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What Microsoft did right and wrong in 2013

Tim Greene | Dec. 19, 2013
Microsoft is getting Office 365 right, but that Scroogled campaign is so wrong.

Xbox One
Released late last month, the latest Microsoft gaming console is so much more, and so far has had largely favorable reviews.

In addition to games it supports TV watching, split-screen display of applications, Kinect motion sensing, Skype videoconferencing, voice commands and gesture navigation.

Locked in a battle with Play Station 4 for dominance in holiday sales, Xbox One has the potential to do more, according to this Network World review. These include such features as streaming games to PCs or serving as a digital assistant.

Microsoft Dynamics CRM
Part of Microsoft's larger Dynamics offering, Dynamics CRM is finally making headway against its competitors.

It's been around for years, Dynamics CRM is showing promising growth, up to 40,000 business customers in July, up from 33,000 customers the year before, again cashing in on those customers willing to go to cloud services.

In this case Microsoft has clawed to being fourth among CRM competitors behind No.1 Salesforce.com, two SAP and three Oracle, Gartner says, pulling in an estimated $1.1 billion in revenues. And analysts say it is growing faster than SAP's and Oracle's CRM business.

With a new mobile strategy that has tablets at its center, the service is also poised for continued impressive growth in 2014, still lagging far behind Salesforce.com, but moving in the right direction.

Cybercrime Center
Microsoft opened a dedicated facility last month to house its botnet disruption team and partners willing to help in the cause.

While the company had such a team before, the center pulls together a larger group and acts as nexus for branch cybercrime investigation offices around the globe. Its emphasis on collaboration with partners means it has the potential to move quickly to draw in new resources to fight all forms of cybercrime.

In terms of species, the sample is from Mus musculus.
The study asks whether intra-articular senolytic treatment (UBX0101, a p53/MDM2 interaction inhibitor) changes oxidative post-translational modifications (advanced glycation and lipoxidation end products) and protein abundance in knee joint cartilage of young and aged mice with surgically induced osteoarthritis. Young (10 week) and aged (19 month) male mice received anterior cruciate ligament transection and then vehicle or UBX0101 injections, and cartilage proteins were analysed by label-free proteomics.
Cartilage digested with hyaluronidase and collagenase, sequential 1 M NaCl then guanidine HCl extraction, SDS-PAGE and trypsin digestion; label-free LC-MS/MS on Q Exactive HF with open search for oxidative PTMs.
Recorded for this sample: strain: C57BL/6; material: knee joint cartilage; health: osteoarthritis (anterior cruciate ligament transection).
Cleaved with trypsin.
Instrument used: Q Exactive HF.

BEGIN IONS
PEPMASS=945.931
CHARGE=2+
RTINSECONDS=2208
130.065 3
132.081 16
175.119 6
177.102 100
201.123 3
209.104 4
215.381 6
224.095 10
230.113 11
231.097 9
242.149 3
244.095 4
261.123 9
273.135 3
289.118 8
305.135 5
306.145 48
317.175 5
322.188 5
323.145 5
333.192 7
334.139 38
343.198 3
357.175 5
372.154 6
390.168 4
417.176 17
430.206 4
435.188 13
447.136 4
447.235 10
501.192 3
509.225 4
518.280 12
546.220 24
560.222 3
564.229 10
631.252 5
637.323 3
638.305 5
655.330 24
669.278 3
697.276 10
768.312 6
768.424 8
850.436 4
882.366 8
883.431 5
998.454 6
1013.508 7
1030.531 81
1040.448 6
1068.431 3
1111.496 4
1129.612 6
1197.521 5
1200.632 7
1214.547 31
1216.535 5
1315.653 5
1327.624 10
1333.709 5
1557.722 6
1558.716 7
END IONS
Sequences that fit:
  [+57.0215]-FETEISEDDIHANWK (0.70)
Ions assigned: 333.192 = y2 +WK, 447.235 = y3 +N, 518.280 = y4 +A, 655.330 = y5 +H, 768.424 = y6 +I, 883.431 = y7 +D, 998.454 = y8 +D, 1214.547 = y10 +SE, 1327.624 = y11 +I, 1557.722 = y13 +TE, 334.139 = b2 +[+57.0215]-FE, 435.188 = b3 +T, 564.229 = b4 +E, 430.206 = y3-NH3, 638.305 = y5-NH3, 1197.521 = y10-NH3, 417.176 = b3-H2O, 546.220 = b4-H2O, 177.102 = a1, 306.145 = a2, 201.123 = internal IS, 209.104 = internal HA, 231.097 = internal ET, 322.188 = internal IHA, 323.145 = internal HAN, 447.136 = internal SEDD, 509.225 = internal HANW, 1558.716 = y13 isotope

The company's string of high-profile botnet takedowns over the past few years have highlighted the sophistication of criminals using the Internet to commit crimes and the ever-changing methods crime fighters have to employ to succeed. The Cybercrime Center should help elevate the law-enforcement effort from a game of Whac-A-Mole to something more effective.

Wrong

Windows 8.1
In a way Windows 8.1 was the right thing to do, but it didn't go far enough.

Microsoft responded to a number of complaints about Windows 8 and added new features, but the package still comes up short capturing the imagination and more important the cash of potential customers.

According to multiple organizations that track use of operating systems, the numbers show that Windows 8.1 isn't capturing those customers finally abandoning Windows XP and  isn't making significant headway into businesses.

Windows 8.1 takes some getting used to and it requires a touch device to be appreciated fully, but it has its limitations. Apps that run on Windows 7 run on Windows 8.1 but look and behave just as they did in Windows 7. The apps that show off Windows 8.1 to its best advantage are approaching 150,000, they just aren't compelling enough to draw customers.

 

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